Surry County Manager Chris Knopf gave a summary at the meeting of the Board of County Commissioners held Monday regarding the proposed county budget, after a series of meetings and roundtable discussion with the department heads about what their needs for the next budget year are.
He said that county department heads were instructed to review the public service needs of county citizens served by their programs and “request adequate resources to deliver those services.”
The county gives funding priorityto debt service, public safety, education, and the county’s share of costs for public health and social services. The departments were instructed to request operational expenses as it relates to capital items but only for essential operations or priority projects.
He said that each department’s submissions were “reviewed and reduced where it was believed reductions could be made.”
“My goal is to recommend a budget that should enable the delivery of public services without significant hardship,” the county manager said.
To fund those services Knopf has recommended there be no change to the property tax rate that will stay at 55.2 cents per $100 of assessed value. His projected total budget for fiscal year 2023-24 is $98,446,159, an increase of approximately 5% from the current budget.
He reported that there is a projected $6.4 million increase in tax revenue over the current year, a large portion of which is still from increased sales tax from online shopping. “We continue in our forecasting and estimation to catch up from the COVID bump we received, and not the COVID decline that we expected in 2021,” he explained.
“I believe by next year we will have more modest gains in these (revenue) areas, but both remain strong, and our citizens continue to pay their taxes at an impressive rates.”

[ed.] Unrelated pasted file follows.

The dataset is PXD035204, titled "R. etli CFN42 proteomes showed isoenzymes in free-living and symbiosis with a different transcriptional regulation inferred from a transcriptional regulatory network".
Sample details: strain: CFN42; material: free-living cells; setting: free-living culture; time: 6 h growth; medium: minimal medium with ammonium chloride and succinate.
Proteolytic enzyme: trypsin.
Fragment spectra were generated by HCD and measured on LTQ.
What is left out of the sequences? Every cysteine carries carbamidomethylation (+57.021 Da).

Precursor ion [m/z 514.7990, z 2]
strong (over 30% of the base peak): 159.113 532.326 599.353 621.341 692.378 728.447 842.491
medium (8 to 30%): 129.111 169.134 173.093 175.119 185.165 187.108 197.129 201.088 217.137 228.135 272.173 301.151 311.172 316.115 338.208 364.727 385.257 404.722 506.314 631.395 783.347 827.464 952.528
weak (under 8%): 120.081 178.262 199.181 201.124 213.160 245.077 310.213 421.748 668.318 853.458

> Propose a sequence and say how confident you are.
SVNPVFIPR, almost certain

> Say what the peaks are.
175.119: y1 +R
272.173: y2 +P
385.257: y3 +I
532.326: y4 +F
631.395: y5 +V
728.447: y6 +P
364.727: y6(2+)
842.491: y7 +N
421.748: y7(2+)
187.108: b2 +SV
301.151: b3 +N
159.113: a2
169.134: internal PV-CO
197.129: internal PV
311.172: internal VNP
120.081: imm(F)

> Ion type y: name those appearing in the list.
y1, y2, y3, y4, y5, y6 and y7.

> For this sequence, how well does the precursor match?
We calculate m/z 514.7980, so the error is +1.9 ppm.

Over successive budget meetings, the board heard from superintendents, representatives from law enforcement agencies, and first responders that inflation is creating a pinch in their budgets.
Nearly every department reported that inflation is creating upward pressure on the cost of doing business, even the rote aspects of office work cost more. For those departments with a fleet of vehicles, the cost of maintenance and fuel for those is a continuing cause of concern.
“The thing that sort of rises above even all those (funding priorities) is inflation. There was some inflationary growth in the current year’s budget and that will continue next year as well,” he said.
During his snapshot Knopf brought to the board’s attention some proposed areas of increased funding including a 5% cost of living adjustment for county employees on the step grade classification plan.
On wages, in the sheriff’s office budget is found a “not to exceed” amount of $1.14 million allocated to implement the findings of a public safety wage recommendation study after it was found the base rate of pay for county deputies and detention offices was below regional averages.
Renovations at Fisher River Park, the judicial building, the historic Dobson courthouse, and the Surry County Resource Center in Mount Airy will account for an additional $1.35 million in the budget. Some of these repairs, like those at the historic courthouse, are badly needed and time sensitive before a lack of adequate weatherproofing causes further damage.
The new detention center is set to come into service this year and Knopf said $1.35 million in additional debt service has been factored in; the first principal payment is due soon he said.